The Global Fund announced today that 11 countries have so far used financial assistance from the Global Fund in response to the COVID-19 pandemic.
Working within its mandate to fight HIV, tuberculosis and malaria and to strengthen systems for health, the Global Fund issued new guidelines earlier this month to provide flexibility for countries to use up to 5% of approved grants to fight COVID-19 and to mitigate the potential consequences of the pandemic on existing programs to fight HIV, TB and malaria.
Under WHO guidance, the Global Fund strongly encourages countries to take prompt action to mitigate the potential negative consequences of COVID-19 on existing programs supported by Global Fund grants. Particular attention should be given to health worker protection, communication with affected communities, maintenance of essential services, supply chain coordination, early replenishment of stocks, disinfection of assets and waste management.
“The Global Fund was created in response to the last big pandemic that struck humanity: HIV and AIDS. With the Covid-19 pandemic, we know all too well what’s at stake in terms of lives and communities,” said Peter Sands, Executive Director of the Global Fund. “It is absolutely critical that countries respond quickly to the Covid-19 threat, both to contain the spread of the virus, and to ensure that lifesaving programs to fight HIV, TB and malaria continue.”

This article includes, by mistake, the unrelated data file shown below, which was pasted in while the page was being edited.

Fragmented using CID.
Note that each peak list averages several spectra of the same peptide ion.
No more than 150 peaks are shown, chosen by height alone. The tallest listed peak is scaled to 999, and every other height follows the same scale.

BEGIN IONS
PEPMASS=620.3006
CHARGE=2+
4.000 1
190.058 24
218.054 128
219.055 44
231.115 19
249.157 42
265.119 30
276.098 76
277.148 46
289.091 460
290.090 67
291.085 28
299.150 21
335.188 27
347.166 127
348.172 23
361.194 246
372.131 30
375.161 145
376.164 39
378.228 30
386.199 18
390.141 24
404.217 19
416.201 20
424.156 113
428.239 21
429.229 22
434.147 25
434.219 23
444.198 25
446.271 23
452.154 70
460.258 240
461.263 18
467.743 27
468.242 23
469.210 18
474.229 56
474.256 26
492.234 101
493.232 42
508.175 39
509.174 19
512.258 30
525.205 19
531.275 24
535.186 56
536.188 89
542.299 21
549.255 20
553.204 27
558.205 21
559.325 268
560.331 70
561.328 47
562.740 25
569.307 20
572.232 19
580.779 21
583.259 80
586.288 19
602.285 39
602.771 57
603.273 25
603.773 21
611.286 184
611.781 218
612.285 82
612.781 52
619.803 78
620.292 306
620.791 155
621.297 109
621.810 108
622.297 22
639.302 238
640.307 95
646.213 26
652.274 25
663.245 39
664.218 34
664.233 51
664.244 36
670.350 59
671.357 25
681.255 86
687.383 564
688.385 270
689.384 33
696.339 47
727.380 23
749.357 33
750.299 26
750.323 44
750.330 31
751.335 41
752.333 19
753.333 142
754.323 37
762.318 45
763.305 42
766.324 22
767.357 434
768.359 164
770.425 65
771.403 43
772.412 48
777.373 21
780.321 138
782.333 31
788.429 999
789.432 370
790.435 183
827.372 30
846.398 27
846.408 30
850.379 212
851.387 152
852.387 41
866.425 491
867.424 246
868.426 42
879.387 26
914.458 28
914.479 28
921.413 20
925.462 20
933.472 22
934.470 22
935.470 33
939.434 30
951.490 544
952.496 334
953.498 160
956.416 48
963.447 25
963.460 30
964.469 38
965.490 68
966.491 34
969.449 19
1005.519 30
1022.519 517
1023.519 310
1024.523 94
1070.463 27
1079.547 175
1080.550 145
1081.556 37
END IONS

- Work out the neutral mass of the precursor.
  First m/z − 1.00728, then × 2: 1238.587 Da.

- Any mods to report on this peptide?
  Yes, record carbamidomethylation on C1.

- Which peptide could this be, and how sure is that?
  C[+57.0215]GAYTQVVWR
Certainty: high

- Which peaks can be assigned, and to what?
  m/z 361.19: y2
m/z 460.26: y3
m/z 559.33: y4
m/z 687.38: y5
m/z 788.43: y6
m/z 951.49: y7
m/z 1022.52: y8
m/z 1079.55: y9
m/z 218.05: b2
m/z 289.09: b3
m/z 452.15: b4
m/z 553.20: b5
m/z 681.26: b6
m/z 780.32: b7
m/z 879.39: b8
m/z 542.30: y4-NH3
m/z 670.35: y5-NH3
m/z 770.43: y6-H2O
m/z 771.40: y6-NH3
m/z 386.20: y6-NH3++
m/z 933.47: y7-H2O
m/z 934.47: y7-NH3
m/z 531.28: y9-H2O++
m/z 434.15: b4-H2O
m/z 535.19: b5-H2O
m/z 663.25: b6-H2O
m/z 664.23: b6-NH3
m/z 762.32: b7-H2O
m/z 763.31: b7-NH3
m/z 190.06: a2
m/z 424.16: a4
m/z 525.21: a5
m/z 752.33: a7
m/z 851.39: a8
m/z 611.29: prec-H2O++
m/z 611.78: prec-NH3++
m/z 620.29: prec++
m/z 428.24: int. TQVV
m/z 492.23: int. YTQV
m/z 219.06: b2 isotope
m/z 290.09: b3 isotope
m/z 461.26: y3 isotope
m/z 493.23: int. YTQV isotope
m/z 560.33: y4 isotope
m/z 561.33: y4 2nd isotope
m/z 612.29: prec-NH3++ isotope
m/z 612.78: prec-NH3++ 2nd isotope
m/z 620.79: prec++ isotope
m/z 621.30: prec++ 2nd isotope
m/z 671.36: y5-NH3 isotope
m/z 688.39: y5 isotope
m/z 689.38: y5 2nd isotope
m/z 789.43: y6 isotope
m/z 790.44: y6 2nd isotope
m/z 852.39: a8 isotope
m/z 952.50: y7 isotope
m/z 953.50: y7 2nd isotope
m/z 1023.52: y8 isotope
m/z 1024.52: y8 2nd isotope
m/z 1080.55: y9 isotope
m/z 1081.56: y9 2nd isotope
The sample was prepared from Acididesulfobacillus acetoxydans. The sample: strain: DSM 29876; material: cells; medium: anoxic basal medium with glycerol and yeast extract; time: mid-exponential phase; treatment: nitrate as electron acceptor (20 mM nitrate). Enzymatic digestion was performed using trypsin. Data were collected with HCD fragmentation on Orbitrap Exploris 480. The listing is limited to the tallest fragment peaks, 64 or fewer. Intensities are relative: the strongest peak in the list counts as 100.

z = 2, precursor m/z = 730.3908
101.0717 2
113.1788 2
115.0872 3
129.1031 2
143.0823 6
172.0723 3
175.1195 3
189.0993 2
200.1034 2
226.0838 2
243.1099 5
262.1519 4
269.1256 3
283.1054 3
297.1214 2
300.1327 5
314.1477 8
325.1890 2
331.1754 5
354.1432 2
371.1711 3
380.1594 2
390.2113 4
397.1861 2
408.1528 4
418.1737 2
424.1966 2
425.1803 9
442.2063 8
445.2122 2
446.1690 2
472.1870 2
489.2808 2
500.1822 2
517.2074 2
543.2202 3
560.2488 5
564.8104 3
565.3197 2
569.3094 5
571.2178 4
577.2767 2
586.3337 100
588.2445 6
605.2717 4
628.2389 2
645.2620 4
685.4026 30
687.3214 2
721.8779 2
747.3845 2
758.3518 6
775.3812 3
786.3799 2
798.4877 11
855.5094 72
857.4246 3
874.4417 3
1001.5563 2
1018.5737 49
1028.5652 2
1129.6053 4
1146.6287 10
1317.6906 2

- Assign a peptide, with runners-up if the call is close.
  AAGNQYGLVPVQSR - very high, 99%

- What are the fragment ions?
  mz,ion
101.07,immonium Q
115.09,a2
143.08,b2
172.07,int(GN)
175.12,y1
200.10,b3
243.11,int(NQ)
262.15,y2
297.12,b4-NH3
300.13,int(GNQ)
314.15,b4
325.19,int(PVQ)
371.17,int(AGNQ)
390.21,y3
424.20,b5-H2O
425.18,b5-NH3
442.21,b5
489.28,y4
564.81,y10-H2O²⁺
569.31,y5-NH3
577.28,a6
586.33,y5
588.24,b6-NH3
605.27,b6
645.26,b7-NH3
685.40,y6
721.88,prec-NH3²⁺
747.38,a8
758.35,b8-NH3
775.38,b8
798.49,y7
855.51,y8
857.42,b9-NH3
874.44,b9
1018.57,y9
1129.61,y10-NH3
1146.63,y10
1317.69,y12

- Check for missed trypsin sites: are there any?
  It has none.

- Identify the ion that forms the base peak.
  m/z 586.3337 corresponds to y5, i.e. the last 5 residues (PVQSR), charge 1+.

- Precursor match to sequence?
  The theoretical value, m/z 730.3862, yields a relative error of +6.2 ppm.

As with HIV, TB and malaria, the risk is that COVID-19 will fall most on the poorest, the most marginalized and the most vulnerable.
Under the new guidelines, the Global Fund is encouraging countries to redeploy underutilized assets, repurpose grant savings and, in exceptional cases, reprogram funding from existing grants. Activities under the new COVID-19 guidelines include, but are not limited to, epidemic preparedness assessment, laboratory testing, sample transportation, use of surveillance infrastructure, infection control in health facilities, and information campaigns.
All requests for assistance need to consider potential negative impact on the three diseases and must be approved by the Global Fund. Fast-track decision-making promises a response within 5 working days.
The 11 countries using Global Fund resources from grant savings so far are Belarus, Eritrea, Georgia, India, Kyrgyzstan, Madagascar, Malawi, Malaysia, Moldovia, Myanmar and Rwanda.
The Global Fund is working with countries to identify and mitigate the risks of COVID-19 derailing progress on HIV, TB and malaria, whether through disruption of treatment and prevention programs, or disruption to procurement and supply chains. Experience from the 2015 Ebola outbreak in West Africa suggests that unless mitigating action is taken, additional deaths from existing diseases such as malaria can be at least as high as those from the outbreak itself.
Source: The Global Fund